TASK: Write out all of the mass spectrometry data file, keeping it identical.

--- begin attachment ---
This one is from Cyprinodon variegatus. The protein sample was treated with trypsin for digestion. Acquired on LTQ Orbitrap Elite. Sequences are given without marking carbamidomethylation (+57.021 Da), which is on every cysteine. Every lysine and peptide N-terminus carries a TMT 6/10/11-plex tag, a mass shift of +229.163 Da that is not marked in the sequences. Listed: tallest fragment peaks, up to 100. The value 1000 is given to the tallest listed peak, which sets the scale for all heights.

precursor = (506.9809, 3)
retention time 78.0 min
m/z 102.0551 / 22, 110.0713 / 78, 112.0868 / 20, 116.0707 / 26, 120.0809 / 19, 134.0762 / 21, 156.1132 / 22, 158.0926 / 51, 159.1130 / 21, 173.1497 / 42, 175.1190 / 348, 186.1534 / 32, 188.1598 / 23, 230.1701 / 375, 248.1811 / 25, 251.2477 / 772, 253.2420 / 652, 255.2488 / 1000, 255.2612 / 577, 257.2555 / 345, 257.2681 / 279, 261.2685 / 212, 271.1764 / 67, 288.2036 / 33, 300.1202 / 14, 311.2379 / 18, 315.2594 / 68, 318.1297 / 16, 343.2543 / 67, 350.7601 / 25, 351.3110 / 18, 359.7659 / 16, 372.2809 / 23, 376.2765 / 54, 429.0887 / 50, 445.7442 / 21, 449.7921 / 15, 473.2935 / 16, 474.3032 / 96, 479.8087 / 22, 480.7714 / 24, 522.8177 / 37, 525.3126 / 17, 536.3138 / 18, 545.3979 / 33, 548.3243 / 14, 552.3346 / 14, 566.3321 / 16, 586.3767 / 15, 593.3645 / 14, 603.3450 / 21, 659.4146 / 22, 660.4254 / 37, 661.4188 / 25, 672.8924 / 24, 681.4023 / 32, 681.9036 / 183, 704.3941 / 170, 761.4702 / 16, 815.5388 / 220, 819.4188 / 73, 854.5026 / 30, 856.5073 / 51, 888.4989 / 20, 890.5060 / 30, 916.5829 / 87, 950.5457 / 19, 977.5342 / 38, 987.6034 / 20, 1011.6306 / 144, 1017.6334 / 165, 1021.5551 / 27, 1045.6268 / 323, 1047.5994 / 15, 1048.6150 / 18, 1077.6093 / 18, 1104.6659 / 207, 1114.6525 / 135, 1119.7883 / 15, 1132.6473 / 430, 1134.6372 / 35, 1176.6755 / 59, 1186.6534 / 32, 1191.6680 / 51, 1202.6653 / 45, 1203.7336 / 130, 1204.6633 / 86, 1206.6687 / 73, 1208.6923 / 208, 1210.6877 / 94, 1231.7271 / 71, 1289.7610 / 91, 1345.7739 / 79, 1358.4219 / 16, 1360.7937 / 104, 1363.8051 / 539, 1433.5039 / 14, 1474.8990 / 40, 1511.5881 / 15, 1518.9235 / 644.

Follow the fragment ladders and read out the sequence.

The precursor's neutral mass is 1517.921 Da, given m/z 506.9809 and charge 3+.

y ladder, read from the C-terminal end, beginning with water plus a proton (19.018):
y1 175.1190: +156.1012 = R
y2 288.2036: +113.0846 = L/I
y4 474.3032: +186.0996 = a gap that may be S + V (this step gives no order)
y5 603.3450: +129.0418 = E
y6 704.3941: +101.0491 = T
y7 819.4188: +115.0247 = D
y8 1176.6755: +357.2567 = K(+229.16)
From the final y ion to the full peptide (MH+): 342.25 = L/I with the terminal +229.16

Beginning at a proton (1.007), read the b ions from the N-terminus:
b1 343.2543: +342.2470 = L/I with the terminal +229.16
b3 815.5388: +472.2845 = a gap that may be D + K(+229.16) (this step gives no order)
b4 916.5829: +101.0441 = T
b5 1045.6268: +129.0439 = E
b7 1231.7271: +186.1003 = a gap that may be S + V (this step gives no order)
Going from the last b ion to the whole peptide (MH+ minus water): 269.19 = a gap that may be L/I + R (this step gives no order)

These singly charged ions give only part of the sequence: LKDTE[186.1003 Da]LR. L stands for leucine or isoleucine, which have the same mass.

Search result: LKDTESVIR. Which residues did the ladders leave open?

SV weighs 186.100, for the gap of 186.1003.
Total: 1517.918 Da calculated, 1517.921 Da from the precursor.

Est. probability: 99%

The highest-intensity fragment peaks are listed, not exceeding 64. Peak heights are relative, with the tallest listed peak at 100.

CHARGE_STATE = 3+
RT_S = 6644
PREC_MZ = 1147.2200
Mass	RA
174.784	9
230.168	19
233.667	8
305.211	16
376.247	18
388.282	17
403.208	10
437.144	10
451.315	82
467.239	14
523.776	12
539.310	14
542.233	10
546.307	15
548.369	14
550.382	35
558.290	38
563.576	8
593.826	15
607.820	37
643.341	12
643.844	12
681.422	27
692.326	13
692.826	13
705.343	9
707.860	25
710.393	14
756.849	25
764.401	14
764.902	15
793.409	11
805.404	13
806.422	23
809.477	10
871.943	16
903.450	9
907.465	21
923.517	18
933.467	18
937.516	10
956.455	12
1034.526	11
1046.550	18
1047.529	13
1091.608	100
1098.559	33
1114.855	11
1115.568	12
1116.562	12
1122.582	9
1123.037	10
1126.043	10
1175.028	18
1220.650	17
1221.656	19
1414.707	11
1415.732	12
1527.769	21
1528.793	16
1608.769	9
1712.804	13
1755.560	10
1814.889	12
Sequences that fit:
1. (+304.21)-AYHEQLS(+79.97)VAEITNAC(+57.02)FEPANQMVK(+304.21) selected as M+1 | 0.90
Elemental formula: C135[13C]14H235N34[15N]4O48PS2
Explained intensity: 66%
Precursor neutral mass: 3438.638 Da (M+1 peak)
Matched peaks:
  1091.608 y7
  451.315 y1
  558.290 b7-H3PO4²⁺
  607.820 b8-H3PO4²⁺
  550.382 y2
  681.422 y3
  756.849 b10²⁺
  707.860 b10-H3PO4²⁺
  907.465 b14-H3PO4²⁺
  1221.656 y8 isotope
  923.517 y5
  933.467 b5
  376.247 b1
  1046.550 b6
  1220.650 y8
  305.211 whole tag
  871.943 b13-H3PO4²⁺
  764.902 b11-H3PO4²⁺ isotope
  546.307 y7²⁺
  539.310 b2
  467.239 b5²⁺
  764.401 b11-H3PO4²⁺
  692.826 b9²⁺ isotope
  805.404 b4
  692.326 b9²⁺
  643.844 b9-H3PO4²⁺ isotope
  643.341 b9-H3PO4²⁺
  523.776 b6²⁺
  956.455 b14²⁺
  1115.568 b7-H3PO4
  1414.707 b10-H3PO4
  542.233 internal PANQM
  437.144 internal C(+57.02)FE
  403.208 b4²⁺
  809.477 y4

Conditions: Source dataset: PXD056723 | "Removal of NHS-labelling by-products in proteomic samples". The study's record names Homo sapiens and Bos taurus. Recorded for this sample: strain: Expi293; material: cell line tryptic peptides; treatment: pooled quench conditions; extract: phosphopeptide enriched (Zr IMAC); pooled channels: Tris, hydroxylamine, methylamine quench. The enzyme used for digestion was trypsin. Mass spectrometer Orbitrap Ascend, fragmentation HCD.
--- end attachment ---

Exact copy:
This one is from Cyprinodon variegatus. The protein sample was treated with trypsin for digestion. Acquired on LTQ Orbitrap Elite. Sequences are given without marking carbamidomethylation (+57.021 Da), which is on every cysteine. Every lysine and peptide N-terminus carries a TMT 6/10/11-plex tag, a mass shift of +229.163 Da that is not marked in the sequences. Listed: tallest fragment peaks, up to 100. The value 1000 is given to the tallest listed peak, which sets the scale for all heights.

precursor = (506.9809, 3)
retention time 78.0 min
m/z 102.0551 / 22, 110.0713 / 78, 112.0868 / 20, 116.0707 / 26, 120.0809 / 19, 134.0762 / 21, 156.1132 / 22, 158.0926 / 51, 159.1130 / 21, 173.1497 / 42, 175.1190 / 348, 186.1534 / 32, 188.1598 / 23, 230.1701 / 375, 248.1811 / 25, 251.2477 / 772, 253.2420 / 652, 255.2488 / 1000, 255.2612 / 577, 257.2555 / 345, 257.2681 / 279, 261.2685 / 212, 271.1764 / 67, 288.2036 / 33, 300.1202 / 14, 311.2379 / 18, 315.2594 / 68, 318.1297 / 16, 343.2543 / 67, 350.7601 / 25, 351.3110 / 18, 359.7659 / 16, 372.2809 / 23, 376.2765 / 54, 429.0887 / 50, 445.7442 / 21, 449.7921 / 15, 473.2935 / 16, 474.3032 / 96, 479.8087 / 22, 480.7714 / 24, 522.8177 / 37, 525.3126 / 17, 536.3138 / 18, 545.3979 / 33, 548.3243 / 14, 552.3346 / 14, 566.3321 / 16, 586.3767 / 15, 593.3645 / 14, 603.3450 / 21, 659.4146 / 22, 660.4254 / 37, 661.4188 / 25, 672.8924 / 24, 681.4023 / 32, 681.9036 / 183, 704.3941 / 170, 761.4702 / 16, 815.5388 / 220, 819.4188 / 73, 854.5026 / 30, 856.5073 / 51, 888.4989 / 20, 890.5060 / 30, 916.5829 / 87, 950.5457 / 19, 977.5342 / 38, 987.6034 / 20, 1011.6306 / 144, 1017.6334 / 165, 1021.5551 / 27, 1045.6268 / 323, 1047.5994 / 15, 1048.6150 / 18, 1077.6093 / 18, 1104.6659 / 207, 1114.6525 / 135, 1119.7883 / 15, 1132.6473 / 430, 1134.6372 / 35, 1176.6755 / 59, 1186.6534 / 32, 1191.6680 / 51, 1202.6653 / 45, 1203.7336 / 130, 1204.6633 / 86, 1206.6687 / 73, 1208.6923 / 208, 1210.6877 / 94, 1231.7271 / 71, 1289.7610 / 91, 1345.7739 / 79, 1358.4219 / 16, 1360.7937 / 104, 1363.8051 / 539, 1433.5039 / 14, 1474.8990 / 40, 1511.5881 / 15, 1518.9235 / 644.

Follow the fragment ladders and read out the sequence.

The precursor's neutral mass is 1517.921 Da, given m/z 506.9809 and charge 3+.

y ladder, read from the C-terminal end, beginning with water plus a proton (19.018):
y1 175.1190: +156.1012 = R
y2 288.2036: +113.0846 = L/I
y4 474.3032: +186.0996 = a gap that may be S + V (this step gives no order)
y5 603.3450: +129.0418 = E
y6 704.3941: +101.0491 = T
y7 819.4188: +115.0247 = D
y8 1176.6755: +357.2567 = K(+229.16)
From the final y ion to the full peptide (MH+): 342.25 = L/I with the terminal +229.16

Beginning at a proton (1.007), read the b ions from the N-terminus:
b1 343.2543: +342.2470 = L/I with the terminal +229.16
b3 815.5388: +472.2845 = a gap that may be D + K(+229.16) (this step gives no order)
b4 916.5829: +101.0441 = T
b5 1045.6268: +129.0439 = E
b7 1231.7271: +186.1003 = a gap that may be S + V (this step gives no order)
Going from the last b ion to the whole peptide (MH+ minus water): 269.19 = a gap that may be L/I + R (this step gives no order)

These singly charged ions give only part of the sequence: LKDTE[186.1003 Da]LR. L stands for leucine or isoleucine, which have the same mass.

Search result: LKDTESVIR. Which residues did the ladders leave open?

SV weighs 186.100, for the gap of 186.1003.
Total: 1517.918 Da calculated, 1517.921 Da from the precursor.

Est. probability: 99%

The highest-intensity fragment peaks are listed, not exceeding 64. Peak heights are relative, with the tallest listed peak at 100.

CHARGE_STATE = 3+
RT_S = 6644
PREC_MZ = 1147.2200
Mass	RA
174.784	9
230.168	19
233.667	8
305.211	16
376.247	18
388.282	17
403.208	10
437.144	10
451.315	82
467.239	14
523.776	12
539.310	14
542.233	10
546.307	15
548.369	14
550.382	35
558.290	38
563.576	8
593.826	15
607.820	37
643.341	12
643.844	12
681.422	27
692.326	13
692.826	13
705.343	9
707.860	25
710.393	14
756.849	25
764.401	14
764.902	15
793.409	11
805.404	13
806.422	23
809.477	10
871.943	16
903.450	9
907.465	21
923.517	18
933.467	18
937.516	10
956.455	12
1034.526	11
1046.550	18
1047.529	13
1091.608	100
1098.559	33
1114.855	11
1115.568	12
1116.562	12
1122.582	9
1123.037	10
1126.043	10
1175.028	18
1220.650	17
1221.656	19
1414.707	11
1415.732	12
1527.769	21
1528.793	16
1608.769	9
1712.804	13
1755.560	10
1814.889	12
Sequences that fit:
1. (+304.21)-AYHEQLS(+79.97)VAEITNAC(+57.02)FEPANQMVK(+304.21) selected as M+1 | 0.90
Elemental formula: C135[13C]14H235N34[15N]4O48PS2
Explained intensity: 66%
Precursor neutral mass: 3438.638 Da (M+1 peak)
Matched peaks:
  1091.608 y7
  451.315 y1
  558.290 b7-H3PO4²⁺
  607.820 b8-H3PO4²⁺
  550.382 y2
  681.422 y3
  756.849 b10²⁺
  707.860 b10-H3PO4²⁺
  907.465 b14-H3PO4²⁺
  1221.656 y8 isotope
  923.517 y5
  933.467 b5
  376.247 b1
  1046.550 b6
  1220.650 y8
  305.211 whole tag
  871.943 b13-H3PO4²⁺
  764.902 b11-H3PO4²⁺ isotope
  546.307 y7²⁺
  539.310 b2
  467.239 b5²⁺
  764.401 b11-H3PO4²⁺
  692.826 b9²⁺ isotope
  805.404 b4
  692.326 b9²⁺
  643.844 b9-H3PO4²⁺ isotope
  643.341 b9-H3PO4²⁺
  523.776 b6²⁺
  956.455 b14²⁺
  1115.568 b7-H3PO4
  1414.707 b10-H3PO4
  542.233 internal PANQM
  437.144 internal C(+57.02)FE
  403.208 b4²⁺
  809.477 y4

Conditions: Source dataset: PXD056723 | "Removal of NHS-labelling by-products in proteomic samples". The study's record names Homo sapiens and Bos taurus. Recorded for this sample: strain: Expi293; material: cell line tryptic peptides; treatment: pooled quench conditions; extract: phosphopeptide enriched (Zr IMAC); pooled channels: Tris, hydroxylamine, methylamine quench. The enzyme used for digestion was trypsin. Mass spectrometer Orbitrap Ascend, fragmentation HCD.